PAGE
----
hit tracker Dave Shields Author Blog: Hmm. I'm anti-establishment.

A journal detailing my efforts to launch my career as a novelist. The goals are to share info about succeeding in this field with other aspiring authors, to provide updates to the many supporters who have asked me for them, and ultimately to build the momentum necessary to assure success in this venture.

Saturday, January 01, 2005

Hmm. I'm anti-establishment.

My wife gave me an interesting piece of news last night. She said, "I just figured out something about you. You an anti-establishment guy. I never dreamed I would have married someone like that because I'm so pro-establishment."

I don't think she was asking for a way out of our relationship (though I have misread things before), but I do know she was right about at least some of what she said. There is no one more pro-establishment than the love of my life. If someone posts a rule, she will bend over backwards making certain to obey it. It's almost comical. So, at least in comparison to her, I'm anti-establishment. Maybe that's why we are such a good team. Over the years I've delivered a lot of great adventures by forcing her to occasionally walk on the grass. Over that same period of time she's warned me back onto the sidewalk a few opportune times. Then there was the night when we (along with six others) found ourselves on foot, a mile from our vehicles, on the Serengetti Plains. That was great fun until we realized that we were surrounded by a pack of salivating hyenas. Where was the sidewalk on that day?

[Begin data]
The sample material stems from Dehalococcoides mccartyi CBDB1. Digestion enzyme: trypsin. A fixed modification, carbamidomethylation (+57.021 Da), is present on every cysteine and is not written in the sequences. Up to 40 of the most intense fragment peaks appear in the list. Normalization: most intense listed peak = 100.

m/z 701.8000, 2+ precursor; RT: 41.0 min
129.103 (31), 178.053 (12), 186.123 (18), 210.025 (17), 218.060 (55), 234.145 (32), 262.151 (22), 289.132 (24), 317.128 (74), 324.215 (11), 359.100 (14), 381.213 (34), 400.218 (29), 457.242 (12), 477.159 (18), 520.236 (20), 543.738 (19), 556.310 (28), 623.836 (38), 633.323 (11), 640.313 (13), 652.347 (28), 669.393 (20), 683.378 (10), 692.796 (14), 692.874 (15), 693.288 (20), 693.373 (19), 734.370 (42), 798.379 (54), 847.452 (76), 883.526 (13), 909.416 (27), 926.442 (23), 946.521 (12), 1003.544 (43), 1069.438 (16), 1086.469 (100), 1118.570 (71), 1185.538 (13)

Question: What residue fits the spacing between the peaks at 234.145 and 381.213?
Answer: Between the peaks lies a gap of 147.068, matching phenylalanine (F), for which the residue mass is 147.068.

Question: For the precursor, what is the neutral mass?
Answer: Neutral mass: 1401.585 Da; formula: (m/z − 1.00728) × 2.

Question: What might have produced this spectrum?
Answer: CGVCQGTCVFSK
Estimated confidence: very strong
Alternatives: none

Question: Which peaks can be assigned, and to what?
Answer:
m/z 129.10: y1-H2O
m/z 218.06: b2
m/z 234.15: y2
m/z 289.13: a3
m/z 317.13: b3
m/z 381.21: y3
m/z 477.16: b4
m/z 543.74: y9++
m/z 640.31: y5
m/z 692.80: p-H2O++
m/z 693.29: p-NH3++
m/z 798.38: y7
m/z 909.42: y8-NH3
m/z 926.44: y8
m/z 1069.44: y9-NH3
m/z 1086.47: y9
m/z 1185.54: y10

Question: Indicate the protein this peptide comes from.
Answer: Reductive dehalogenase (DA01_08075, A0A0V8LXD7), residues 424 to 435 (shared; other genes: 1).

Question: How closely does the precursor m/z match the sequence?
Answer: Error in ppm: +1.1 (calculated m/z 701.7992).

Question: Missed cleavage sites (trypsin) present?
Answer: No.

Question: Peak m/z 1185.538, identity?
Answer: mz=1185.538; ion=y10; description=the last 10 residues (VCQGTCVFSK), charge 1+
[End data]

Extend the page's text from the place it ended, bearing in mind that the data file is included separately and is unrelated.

And now that I think of it, in a macro sense she is also correct. (She always is.) I would never have taken the risks I have if I didn't have a tendency to overlook the obstacles that rules and customs can impose. Just look at how those risks have paid off. If I hadn't gone off-roading with my career there is a fair chance I'd have established a secure and stable living with a six figure income over the past ten years instead of the tenuous, edge-of-the-seat living that I have provided my family. What fun would that have been? I'm glad I thought this through this way. My wife won't know how to properly thank me once I explain everything to her in these terms.

So, speaking of off-road careers, I'll continue with my story about how I managed to manufacture the fix we're currently in. Once circumstances dictated that the only way my book would be available before the 2004 Tour de France was if I self-published I became a whirling dervish, gathering funds, working with my typesetter, hiring an artist for cover design, reading books by Dan Poynter and others regarding setting up such a company, joining Publishers Marketing Association and taking advantage of the opportunities they presented, contracting a printer, and much more. By early January, remarkably, it was obvious that I would get the book out on time. There was just one problem. How would I make the world aware that my new tome existed? Oh boy, did I still have a lot to learn.

Until next time,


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